16. Israel has contended that its “disengagement” from Gaza in 2005 ended occupation of the Gaza Strip, and thus Israeli responsibilities there as the occupying Power. Such a contention is generally rejected in international law circles, given continuing Israeli control over Gaza’s border, airspace and territorial waters which, along with the blockade (severely curtailing the Gaza fishing industry), has generated a persistent human rights crisis. Even without threats of cross-border violence from Israel , the ordeal of living under confined, crowded, impoverished and utterly disempowered conditions for a period of many years is incompatible with the fundamental purpose of international law to protect the dignity and well-being of an occupied civilian population. Living under siege has a proven deleterious effect on children and young people.15 Among other privations, students are prevented from exercising their right to education outside the confines and limited opportunities available in the Gaza Strip. As stressed in previous reports, international humanitarian law needs to be re-examined to take into account the particular hardships for the civilian population arising from prolonged occupations, which call for special arrangements to allow civilians to have a decent life based on education, travel, employment and social normalcy. For three generations, to varying degrees the Palestinian people have been denied these components of human dignity. It is time for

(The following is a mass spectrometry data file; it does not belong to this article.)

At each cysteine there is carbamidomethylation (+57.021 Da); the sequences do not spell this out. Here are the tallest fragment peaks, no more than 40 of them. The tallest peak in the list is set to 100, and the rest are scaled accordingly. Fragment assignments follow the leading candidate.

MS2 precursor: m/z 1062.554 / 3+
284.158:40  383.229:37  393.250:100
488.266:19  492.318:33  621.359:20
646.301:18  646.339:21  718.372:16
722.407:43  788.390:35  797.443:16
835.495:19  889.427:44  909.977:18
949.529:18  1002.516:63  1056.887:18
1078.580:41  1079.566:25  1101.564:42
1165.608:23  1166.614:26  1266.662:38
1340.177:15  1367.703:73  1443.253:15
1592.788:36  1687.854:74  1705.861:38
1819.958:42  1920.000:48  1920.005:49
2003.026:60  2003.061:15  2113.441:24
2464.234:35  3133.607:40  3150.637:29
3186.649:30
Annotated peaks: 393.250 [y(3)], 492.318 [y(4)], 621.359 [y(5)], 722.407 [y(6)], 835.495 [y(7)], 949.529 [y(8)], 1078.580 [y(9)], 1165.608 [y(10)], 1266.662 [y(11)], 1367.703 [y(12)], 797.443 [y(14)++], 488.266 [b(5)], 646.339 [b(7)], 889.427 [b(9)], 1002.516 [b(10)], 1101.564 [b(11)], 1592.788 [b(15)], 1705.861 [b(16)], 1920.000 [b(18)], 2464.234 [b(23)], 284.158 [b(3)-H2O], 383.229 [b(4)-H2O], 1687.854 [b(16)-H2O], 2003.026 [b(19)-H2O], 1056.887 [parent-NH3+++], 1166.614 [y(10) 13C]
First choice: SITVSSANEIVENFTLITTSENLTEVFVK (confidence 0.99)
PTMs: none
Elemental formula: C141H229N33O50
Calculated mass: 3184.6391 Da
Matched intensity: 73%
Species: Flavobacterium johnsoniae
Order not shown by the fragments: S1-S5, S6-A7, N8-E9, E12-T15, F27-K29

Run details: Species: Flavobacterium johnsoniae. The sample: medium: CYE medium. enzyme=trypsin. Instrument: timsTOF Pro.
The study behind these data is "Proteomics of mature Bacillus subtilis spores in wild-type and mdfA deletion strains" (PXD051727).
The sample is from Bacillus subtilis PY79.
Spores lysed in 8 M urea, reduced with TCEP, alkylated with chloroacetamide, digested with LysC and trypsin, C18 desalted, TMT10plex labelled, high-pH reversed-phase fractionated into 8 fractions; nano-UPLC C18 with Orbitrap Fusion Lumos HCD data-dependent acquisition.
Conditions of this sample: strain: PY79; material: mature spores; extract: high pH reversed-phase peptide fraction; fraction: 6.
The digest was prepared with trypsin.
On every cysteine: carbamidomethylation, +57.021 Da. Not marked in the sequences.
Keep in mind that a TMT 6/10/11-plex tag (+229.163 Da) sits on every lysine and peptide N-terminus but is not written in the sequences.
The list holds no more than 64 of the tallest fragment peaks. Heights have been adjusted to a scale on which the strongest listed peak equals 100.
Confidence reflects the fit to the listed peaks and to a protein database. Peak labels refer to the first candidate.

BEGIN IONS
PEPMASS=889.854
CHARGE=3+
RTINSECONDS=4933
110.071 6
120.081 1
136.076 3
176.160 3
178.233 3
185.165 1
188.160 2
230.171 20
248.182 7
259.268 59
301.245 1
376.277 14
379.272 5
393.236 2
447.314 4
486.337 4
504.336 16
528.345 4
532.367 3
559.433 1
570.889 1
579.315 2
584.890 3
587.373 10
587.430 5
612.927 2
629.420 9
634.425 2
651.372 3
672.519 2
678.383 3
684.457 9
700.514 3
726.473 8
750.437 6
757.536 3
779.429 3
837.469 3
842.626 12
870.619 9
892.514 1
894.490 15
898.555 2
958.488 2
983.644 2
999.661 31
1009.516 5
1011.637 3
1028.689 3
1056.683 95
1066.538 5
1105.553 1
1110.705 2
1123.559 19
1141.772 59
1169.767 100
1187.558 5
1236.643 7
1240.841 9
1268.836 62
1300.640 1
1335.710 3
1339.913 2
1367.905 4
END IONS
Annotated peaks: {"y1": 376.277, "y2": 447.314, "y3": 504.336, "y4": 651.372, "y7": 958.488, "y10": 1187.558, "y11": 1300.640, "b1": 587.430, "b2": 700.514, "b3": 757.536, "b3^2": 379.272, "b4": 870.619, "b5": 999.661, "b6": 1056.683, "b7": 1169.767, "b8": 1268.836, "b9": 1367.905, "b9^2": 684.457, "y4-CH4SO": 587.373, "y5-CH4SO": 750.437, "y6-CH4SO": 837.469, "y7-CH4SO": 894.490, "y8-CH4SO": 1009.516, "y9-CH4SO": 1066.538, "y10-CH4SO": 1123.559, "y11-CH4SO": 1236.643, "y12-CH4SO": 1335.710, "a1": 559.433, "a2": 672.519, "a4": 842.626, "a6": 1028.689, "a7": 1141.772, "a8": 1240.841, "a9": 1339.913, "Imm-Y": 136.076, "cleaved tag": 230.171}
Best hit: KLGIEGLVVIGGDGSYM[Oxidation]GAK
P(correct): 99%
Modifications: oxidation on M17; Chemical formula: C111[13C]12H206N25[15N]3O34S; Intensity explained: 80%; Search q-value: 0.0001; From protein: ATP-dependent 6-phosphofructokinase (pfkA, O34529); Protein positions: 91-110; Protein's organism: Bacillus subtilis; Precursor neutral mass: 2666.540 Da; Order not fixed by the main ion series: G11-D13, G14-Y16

13 Information received from the United Nations Relief and Works Agency for Palestinian Refugees in the Near East and the Office for the Coordination of Humanitarian Affairs during mission. See also Office for the Coordination of Humanitarian Affairs, Special Focus: East Jerusalem: Key Humanitarian Concerns, March 2011.